In a study testing the effect of sleep protocol on resistance trained subjects, participants were split into two groups. The first was exercise and sleep optimization group, the second exercise only. Both groups performed resistance training twice a week for ten weeks, however the exercise/sleep optimization group was given education on how to improve sleep quality and quantity.
Fortunately both groups experienced gains in lean muscle mass. However the ExS group not only enjoyed slightly greater increases, they also reduced fat mass significantly (-1.8 kg +/- 0.8) while the exercise group did not (-0.8 kg +/- 1.0).
Controlling body composition is crucial for anyone looking to burn fat or build muscle. The fact that quality sleep can help in both processes highlights its importance in our everyday lives.
How Limited Sleep Affects Muscle Growth
Personally, I used to wear it as a badge of honor to only get a few hours of sleep. Who doesn’t feel productive spending more time awake while everyone else is fast asleep?
With my pride out of the equation I realize that it’s ok to get a reasonable amount of sleep. And fortunately science backs up this notion.
Sleep is crucial for functioning on a systematic and cellular level, and it’s absence can have devastating effects. Reduced sleep can alter feeding patterns, glucose regulation, blood pressure, some hormonal axes, etc. With the hormonal changes comes a rise in cortisol and a decrease in testosterone and Growth Factor 1. It’s important to note those last 2 hormones are necessary for protein synthesis and as an extension muscle growth(2).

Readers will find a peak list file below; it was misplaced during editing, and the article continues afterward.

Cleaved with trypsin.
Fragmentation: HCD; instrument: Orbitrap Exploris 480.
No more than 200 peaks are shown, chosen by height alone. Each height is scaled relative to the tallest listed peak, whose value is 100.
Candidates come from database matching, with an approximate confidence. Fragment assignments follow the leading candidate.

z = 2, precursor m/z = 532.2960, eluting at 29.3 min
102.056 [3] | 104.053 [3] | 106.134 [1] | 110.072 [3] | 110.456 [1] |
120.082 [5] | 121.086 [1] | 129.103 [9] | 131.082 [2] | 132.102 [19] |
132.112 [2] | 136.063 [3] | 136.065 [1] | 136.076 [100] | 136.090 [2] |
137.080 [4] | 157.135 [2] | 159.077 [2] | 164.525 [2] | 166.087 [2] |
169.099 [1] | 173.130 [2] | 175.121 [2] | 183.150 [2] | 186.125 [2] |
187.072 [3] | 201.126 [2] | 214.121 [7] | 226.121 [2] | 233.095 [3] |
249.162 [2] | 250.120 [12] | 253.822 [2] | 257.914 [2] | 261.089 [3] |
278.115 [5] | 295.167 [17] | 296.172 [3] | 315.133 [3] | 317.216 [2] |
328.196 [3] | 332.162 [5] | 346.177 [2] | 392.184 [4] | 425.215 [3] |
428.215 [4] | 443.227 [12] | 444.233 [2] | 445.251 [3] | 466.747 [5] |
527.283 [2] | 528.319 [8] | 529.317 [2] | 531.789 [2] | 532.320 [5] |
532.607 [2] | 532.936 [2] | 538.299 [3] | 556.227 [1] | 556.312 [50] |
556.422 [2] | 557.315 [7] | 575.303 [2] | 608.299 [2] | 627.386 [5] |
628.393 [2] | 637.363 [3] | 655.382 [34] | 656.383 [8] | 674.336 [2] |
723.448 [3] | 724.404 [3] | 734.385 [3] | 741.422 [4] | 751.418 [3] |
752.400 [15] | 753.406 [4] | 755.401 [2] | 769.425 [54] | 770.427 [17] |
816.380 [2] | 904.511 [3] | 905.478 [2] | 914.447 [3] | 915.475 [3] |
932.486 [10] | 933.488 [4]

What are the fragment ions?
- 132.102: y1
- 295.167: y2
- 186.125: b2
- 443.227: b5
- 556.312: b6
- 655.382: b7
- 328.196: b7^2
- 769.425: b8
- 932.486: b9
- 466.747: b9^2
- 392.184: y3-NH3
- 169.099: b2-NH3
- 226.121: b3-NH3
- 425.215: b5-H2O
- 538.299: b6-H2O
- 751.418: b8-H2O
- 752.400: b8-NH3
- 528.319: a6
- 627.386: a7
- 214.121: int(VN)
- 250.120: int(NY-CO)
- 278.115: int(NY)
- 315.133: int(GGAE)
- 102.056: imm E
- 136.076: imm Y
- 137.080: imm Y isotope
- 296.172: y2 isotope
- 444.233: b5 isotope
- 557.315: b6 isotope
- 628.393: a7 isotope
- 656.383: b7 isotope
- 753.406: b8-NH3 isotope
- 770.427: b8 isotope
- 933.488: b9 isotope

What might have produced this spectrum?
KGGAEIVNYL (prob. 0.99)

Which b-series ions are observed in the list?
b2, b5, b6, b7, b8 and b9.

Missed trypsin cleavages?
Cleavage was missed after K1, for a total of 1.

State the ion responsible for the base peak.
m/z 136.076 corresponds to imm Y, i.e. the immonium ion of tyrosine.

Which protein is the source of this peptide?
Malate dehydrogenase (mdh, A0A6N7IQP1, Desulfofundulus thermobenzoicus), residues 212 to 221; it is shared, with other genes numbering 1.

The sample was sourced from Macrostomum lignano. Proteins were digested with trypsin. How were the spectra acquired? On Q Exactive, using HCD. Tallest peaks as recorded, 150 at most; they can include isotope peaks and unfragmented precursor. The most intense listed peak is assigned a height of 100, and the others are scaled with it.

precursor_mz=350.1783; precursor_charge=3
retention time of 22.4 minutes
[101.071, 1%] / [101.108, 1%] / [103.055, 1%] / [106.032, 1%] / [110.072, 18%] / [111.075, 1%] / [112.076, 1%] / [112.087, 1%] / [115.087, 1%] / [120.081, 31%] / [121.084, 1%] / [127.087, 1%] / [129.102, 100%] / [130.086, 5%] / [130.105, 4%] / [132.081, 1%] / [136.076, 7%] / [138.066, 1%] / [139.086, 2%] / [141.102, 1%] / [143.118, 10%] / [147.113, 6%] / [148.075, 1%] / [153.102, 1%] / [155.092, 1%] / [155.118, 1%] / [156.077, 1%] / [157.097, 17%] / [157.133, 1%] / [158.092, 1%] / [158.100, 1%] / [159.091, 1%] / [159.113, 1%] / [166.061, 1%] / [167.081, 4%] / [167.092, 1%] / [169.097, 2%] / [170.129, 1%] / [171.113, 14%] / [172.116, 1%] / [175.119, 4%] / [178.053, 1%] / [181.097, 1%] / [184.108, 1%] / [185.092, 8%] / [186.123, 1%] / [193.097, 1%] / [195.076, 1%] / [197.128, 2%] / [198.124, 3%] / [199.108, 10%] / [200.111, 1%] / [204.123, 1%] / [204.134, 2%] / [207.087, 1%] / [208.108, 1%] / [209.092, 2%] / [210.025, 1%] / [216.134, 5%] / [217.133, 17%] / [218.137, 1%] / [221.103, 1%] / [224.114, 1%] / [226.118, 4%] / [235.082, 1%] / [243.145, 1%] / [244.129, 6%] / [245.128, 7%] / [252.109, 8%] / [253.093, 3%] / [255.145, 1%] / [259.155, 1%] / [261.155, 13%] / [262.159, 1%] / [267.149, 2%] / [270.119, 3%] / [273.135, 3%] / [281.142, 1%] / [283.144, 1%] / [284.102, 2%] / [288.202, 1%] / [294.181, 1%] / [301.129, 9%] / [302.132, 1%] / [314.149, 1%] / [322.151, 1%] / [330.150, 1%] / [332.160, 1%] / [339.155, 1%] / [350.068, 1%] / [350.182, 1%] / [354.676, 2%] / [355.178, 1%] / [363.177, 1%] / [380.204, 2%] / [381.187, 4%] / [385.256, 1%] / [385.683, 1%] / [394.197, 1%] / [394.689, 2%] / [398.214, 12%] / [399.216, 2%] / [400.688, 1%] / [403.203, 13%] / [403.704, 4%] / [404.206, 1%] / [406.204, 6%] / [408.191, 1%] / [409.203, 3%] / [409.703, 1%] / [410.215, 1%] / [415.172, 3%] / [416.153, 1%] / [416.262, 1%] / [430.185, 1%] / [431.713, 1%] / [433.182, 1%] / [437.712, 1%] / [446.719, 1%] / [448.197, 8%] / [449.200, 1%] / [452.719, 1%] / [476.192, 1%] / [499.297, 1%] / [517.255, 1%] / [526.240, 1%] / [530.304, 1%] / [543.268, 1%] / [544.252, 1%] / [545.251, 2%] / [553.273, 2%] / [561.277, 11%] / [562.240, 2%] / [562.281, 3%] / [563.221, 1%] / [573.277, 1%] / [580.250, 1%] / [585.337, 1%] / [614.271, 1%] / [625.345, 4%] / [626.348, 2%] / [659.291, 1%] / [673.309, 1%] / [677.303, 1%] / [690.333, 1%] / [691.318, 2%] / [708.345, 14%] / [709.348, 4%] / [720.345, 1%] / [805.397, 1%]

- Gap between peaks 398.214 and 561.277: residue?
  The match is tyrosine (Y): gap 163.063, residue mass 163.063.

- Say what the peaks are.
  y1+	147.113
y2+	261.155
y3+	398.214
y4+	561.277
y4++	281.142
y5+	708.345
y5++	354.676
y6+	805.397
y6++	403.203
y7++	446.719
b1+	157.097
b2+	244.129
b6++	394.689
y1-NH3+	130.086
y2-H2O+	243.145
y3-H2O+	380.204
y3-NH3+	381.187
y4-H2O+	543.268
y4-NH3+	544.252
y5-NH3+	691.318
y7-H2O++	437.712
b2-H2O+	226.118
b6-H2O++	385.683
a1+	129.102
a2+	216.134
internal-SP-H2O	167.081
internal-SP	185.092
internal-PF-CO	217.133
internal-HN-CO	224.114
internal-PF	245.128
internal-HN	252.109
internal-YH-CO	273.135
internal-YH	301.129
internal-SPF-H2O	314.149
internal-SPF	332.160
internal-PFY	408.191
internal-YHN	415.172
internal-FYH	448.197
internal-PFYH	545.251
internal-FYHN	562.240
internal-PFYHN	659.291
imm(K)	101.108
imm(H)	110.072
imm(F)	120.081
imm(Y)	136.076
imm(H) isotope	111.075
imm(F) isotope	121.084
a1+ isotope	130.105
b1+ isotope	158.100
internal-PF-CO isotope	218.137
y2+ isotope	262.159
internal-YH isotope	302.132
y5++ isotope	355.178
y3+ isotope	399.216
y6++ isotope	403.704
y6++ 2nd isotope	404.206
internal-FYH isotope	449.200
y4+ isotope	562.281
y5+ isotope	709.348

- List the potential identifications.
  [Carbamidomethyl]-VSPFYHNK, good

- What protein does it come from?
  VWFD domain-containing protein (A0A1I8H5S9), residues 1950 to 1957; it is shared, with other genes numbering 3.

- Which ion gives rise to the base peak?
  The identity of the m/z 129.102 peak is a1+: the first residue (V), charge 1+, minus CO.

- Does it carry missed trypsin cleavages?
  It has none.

In short it’s theorized that a lack of sleep does 2 things:
- reduces the activity of protein synthesis pathways
- increases the activity of degradation pathways
Sleep deprivation alters the balance of anabolic and catabolic hormones creating a trend towards decreases in muscle protein synthesis.
Both of these lead to a loss of muscle mass all the while hindering muscle recovery for damaged tissue after exercise. I don’t know about you, but I’ll gladly get a few more hours of sleep if it means avoiding this outcome.
We’ve all heard it before, but there is a reason they say rest and recovery is just as important as training. At the end of the day the best exercise program, nutrition, or supplementation can’t compensate for lack of sleep.
Useful Sleep Tips For Muscle Growth
Having head-knowledge of how sleep can affect muscle growth is great, but without practical application, it can’t do much for us. Here are a few tips you can incorporate into your fitness lifestyle that will promote better sleep and more muscle growth.
Casein Before Bed
Adding protein to your schedule before bed may be a game-changer.